The group claims it's not upset about McDonald's serving, hiring, or employing gays, but because "the company is refusing to remain neutral in the culture wars." The irony is that this group -- which lives for publicity, so I won't name them -- doesn't want McDonald's to be neutral at all. They want the company to proactively support the group's agenda, and if they don't.....well, we'll just see if Big Mac sales plummet in the coming months.

On the other hand, if they're so concerned about the "homosexual agenda," why aren't they making a stink about Burger King's Whopper?

Knuckleheads In The News ®

Today's stories include a friend who wouldn't shut up, a guy suing his church, and a man who discovered he had less money after visiting a strip club.

Listen, then click here to subscribe to these podcasts via iTunes!

This podcast is made possible by Champion Windows Siding & Patio Rooms.
They've done great work for me, and I recommend them to you!
For factory-direct savings, call 314-692-7300 or visit their showroom.

Thursday, July 10, 2008

Knuckleheads In The News ®

Today's stories include an Applebee's check that caused a heart attack, a dissatisfied drug consumer, and the wrong way to kill mice.

Listen, then click here to subscribe to these podcasts via iTunes!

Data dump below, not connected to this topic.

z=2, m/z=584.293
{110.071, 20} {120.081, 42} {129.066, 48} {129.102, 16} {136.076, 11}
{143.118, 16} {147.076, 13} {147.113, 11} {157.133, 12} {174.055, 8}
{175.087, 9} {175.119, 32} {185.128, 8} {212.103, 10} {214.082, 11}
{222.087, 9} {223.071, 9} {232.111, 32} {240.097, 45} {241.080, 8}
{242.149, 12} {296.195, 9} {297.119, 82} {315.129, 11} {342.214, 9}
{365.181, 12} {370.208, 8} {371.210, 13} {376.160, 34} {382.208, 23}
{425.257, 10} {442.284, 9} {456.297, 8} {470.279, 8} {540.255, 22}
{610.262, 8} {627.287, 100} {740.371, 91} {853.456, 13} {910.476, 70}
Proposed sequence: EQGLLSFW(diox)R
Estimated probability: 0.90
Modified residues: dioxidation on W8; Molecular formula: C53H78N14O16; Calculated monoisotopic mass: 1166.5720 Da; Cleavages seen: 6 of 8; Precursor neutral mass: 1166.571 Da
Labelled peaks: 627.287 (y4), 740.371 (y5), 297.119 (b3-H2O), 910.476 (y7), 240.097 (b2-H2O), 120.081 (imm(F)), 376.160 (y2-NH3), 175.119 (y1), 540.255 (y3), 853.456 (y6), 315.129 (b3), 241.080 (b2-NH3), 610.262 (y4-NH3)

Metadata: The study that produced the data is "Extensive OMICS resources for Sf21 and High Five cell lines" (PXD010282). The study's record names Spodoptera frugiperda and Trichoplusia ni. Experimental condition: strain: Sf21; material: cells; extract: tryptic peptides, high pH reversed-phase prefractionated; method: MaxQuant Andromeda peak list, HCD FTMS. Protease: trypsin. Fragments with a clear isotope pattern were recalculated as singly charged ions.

This podcast is made possible by Champion Windows Siding & Patio Rooms.
They've done great work for me, and I recommend them to you!
For factory-direct savings, call 314-692-7300 or visit their showroom.

Wednesday, July 09, 2008

Knuckleheads In The News ®

Today's stories include a woman with a surprise in her bra, a unwanted living room dancer, and a gas tank driller.

Listen, then click here to subscribe to these podcasts via iTunes!

This podcast is made possible by Champion Windows Siding & Patio Rooms.
They've done great work for me, and I recommend them to you!
For factory-direct savings, call 314-692-7300 or visit their showroom.

Tuesday, July 08, 2008

The Gonzalez Maneuver

KC Chiefs pro bowl tight end Tony Gonzalez saved a man's life last week, but the story raises a disturbing question.

Gonzalez was having dinner with his family at Capone's restaurant in Huntington Beach, California, when a woman behind him started screaming. Her boyfriend, Ken Hunter, had a piece of meat stuck in his throat and couldn't breathe. No one else was doing anything to help, so Gonzalez got up and applied the Heimlich maneuver to Hunter. In a few seconds, the piece of meat popped out and Hunter could breathe again.

Now, the disturbing part: Diana Martin, a Capone's employee, said no one else seemed to know what to do. How is that possible? Of the entire wait staff, no one knew how to do the Heimlich? That's just wrong.